Earlier today, tribe member Andrew Kwasny and I toured Valiant’s new office space. New walls are up and the layout of the office is beginning to take shape:
We now have a roughly 5,500ft² blank canvas to work with and will be using our newly expanded color palette to breathe some life in to the space.
Color can influence thinking and actions, and be used to produce reactions. It can attract attention, cause agitation, or soothe the eyes. Our goal is to use our newly expanded color palette to bring pops of color to the new space; accenting key areas with color to represent who we are – a diverse group of technologists and creatives driven to provide innovative solutions that enable our clients to leverage technology and allow their businesses to thrive.
Orange, and then some.
In mid-2017 we made the decision to drop the usage of brown and yellow, and continue using only Valiant Orange, supported by several shades of grey. This change, along with the selection of a new corporate typeface, enabled communications to have a more contemporary look and feel.
Now that the dust around the change has settled, we’ve decided to introduce several new colors to our palette:
We chose colors that form an analogous color scheme, created around Valiant’s orange, that is pleasing to the eye and enables us to better call attention to important details in our communications, and bring a vibrant splash of color to everything we do.
Andrew and I are also looking in to ways to introduce some interesting textures and quirky visuals to the new space’s walls, ventilation ducts, pipes, and other architectural details. Some of our current ideas include accent walls, applying patterns made from color-matched vinyl sheets run through plotters, pin-striping walkways, and graphics (like old school 8-bit sprites) that represent our common interests.
Here’s where the green comes in
Not too long after joining Valiant, I was given the unique opportunity to create a hydroponics lab. A hydroponics lab in a tech company? Yes! We work with electronics all day, and the ability to tend to something organic, something whose progress is not measured in milliseconds, offers a fun way to escape the fast pace of technology for a moment, clear our minds, and better serve our clients.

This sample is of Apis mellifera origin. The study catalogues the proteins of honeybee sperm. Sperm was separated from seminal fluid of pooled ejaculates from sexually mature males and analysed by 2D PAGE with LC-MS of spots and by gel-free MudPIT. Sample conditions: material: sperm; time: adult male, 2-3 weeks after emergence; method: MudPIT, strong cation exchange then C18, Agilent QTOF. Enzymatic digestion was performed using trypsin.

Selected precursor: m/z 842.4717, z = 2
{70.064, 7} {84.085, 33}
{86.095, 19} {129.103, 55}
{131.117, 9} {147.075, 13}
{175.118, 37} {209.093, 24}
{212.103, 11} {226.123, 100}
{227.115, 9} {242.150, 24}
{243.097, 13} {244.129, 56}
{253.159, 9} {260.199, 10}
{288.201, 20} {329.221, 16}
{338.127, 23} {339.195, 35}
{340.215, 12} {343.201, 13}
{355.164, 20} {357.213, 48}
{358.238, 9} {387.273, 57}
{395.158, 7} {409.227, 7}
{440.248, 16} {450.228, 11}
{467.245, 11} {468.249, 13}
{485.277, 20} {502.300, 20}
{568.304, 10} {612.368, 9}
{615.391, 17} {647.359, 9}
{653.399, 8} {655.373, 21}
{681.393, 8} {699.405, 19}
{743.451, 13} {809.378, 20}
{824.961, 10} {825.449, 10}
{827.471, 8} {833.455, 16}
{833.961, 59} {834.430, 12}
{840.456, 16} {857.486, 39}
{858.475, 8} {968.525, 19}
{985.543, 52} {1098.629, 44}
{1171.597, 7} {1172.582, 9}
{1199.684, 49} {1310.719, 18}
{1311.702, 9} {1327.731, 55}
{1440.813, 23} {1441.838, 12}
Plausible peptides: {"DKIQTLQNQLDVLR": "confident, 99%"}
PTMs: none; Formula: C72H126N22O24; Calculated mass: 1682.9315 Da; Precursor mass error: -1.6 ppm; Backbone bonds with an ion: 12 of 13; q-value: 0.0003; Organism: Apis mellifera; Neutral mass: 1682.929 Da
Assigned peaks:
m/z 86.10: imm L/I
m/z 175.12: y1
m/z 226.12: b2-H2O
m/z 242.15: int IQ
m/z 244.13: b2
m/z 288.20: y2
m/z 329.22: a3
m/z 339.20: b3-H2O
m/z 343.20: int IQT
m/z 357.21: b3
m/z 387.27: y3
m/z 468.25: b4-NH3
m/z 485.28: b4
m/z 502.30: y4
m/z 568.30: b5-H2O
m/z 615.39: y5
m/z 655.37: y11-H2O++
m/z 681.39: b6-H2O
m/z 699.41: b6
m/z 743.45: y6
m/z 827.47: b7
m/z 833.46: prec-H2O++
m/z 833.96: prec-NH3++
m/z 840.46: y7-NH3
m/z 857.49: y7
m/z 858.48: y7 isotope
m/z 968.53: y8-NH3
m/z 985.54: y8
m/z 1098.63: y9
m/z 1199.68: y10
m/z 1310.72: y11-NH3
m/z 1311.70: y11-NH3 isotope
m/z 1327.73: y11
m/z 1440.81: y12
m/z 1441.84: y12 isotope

It’s also very gratifying to tend to our plants, provide them with the resources that they need to thrive, and then enjoy the fruits of our labor over a meal, literally.
We’ve grown several types of basil, jalapeño peppers, buttercrunch lettuce, and cherry tomatoes:
Our hydroponics lab is kept in a light-safe tent for the benefit of the plants we grow, so it isn’t something that can easily be seen by our staff and office visitors. We’re going to change that.
Orange & green
Integrations of varying technologies play a large role in the work that we do, so why not integrate our passion for technology with our urban gardening interests? Even better, how about we repurpose old technology to act as a home for new life?
Our plans are to repurpose an old ATX computer case, paint it Valiant orange, and drop a hydroponic reservoir in to it. We’ll select some low maintenance plants – ones that are slow growing and won’t produce any allergens. Think about it for a moment – organic life springing forth from old technology; the faint hum of an air pump tucked inside as it oxygenates the environment, and the original case LEDs blinking randomly… how awesome is that?
We’ll place some low power lighting overhead, surround it with marketing materials, and have a really cool centerpiece for our visitors to look at (and learn from) while waiting for meetings.
I’m thinking dwarf Bok Choy or micro greens to get started; something that requires little to no pruning and can be used in food. You ever have a nice turkey sandwich topped with broccoli sprouts you grew from something that ran Windows 7? VMs on a host machine is one thing, but Virtual Garnishes? You can practically taste the hypervisor in every bite.
Just no crypto carrots. I don’t mess with that stuff. Too volatile.